Brisbane Times Tony Moore April 17, 2015
More than 8000 tonnes of chemical weapons, mostly mustard gas, dumped off Moreton Island in 1945 after World War II pose little danger to the general public, according to the Department of Defence.
However the department says there has been no testing on the mustard gas shells, bombs, grenades and tear gas grenades that were dumped in deep water in two, five kilometre-wide dump zones on the ocean side of Cape Moreton.
And it remains unclear if any biological tests have ever been conducted in the nearby Cape Moreton Marine Park 70 years later.
ABC Rural News David Sparkes 16 April 2015
Water tests from three cane growing areas in Queensland have found herbicide chemical levels exceeding Australian guidelines.
The samples are from the Mackay, Whitsundays and Burdekin districts and the herbicides are diuron and atrazine.
Canegrowers Queensland published the information this week, after receiving updates from the Department of Environment and Heritage Protection.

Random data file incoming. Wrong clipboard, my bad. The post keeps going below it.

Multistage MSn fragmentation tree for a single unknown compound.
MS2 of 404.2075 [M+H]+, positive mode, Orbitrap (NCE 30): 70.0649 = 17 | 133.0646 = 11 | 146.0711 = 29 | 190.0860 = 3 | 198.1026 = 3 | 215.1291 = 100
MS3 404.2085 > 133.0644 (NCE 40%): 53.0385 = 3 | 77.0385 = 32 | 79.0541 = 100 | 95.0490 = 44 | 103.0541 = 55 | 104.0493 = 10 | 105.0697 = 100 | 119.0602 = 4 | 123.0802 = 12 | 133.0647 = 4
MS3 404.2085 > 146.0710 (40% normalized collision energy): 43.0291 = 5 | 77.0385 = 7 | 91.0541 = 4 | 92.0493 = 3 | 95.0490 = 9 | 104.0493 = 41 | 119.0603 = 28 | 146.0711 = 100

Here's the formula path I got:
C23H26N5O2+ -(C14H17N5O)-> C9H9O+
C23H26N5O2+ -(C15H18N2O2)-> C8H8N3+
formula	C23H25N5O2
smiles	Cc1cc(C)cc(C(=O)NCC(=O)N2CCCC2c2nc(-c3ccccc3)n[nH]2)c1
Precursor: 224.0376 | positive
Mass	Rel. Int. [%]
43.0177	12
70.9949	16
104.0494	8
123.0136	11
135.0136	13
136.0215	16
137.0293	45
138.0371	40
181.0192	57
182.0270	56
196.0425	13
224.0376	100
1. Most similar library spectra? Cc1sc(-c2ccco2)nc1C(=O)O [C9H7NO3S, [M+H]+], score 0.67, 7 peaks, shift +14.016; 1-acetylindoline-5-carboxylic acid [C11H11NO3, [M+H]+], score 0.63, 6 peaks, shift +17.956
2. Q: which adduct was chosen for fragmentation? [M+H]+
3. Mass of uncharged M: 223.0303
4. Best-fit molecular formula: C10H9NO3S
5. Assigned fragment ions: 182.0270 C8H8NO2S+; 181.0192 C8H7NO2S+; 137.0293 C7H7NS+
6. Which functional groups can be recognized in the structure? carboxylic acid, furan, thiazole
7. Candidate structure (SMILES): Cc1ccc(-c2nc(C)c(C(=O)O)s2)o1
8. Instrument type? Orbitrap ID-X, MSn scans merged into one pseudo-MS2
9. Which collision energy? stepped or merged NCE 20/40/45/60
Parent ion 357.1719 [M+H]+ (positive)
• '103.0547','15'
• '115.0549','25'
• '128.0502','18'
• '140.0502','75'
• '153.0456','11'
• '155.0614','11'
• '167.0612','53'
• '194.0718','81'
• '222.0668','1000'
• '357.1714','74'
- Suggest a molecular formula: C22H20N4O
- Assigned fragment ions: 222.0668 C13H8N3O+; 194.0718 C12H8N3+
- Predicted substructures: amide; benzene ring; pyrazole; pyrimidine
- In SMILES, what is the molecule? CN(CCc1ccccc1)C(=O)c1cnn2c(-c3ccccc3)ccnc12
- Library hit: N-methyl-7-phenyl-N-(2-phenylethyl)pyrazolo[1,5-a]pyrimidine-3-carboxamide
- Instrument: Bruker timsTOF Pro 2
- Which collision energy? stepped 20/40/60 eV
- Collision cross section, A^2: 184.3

Gold Coast Bulletin Ryan Keen 12 April 2015THE Australian who has become the public face of those fighting against the powerful and lucrative coal seam gas industry admits he doesn’t actually enjoy the film documenting his battle. Read more
ABC News Allyson Horn and Isobel Roe 25 March 2015
An independent report into the effects of dredging has warned on-land disposal of spoil could still threaten the Great Barrier Reef.
The report, commissioned by the Great Barrier Reef Marine Park Authority, compiled all current knowledge about dredging and was written by a panel of 19 scientists and experts.
It said previous assumptions about the effect of “dredge plumes” on the Great Barrier Reef might have been underestimated.
The report found acids and salts could leech back into waters if not monitored correctly and that sediment could change the biological values of the World Heritage Area.
Link to Synthesis…report
(American Chemical Society 22 March 2015) Chlorine, a disinfectant used in most wastewater treatment plants, may be failing to eliminate pharmaceuticals from wastes. As a result, trace levels get discharged from the treatment plants into waterways. Now, scientists are reporting that chlorine treatment may encourage the formation of new, unknown antibiotics that could enter the environment, potentially contributing to the problem of antibiotic resistance. They will present the research at the 249th National Meeting & Exposition of the American Chemical Society.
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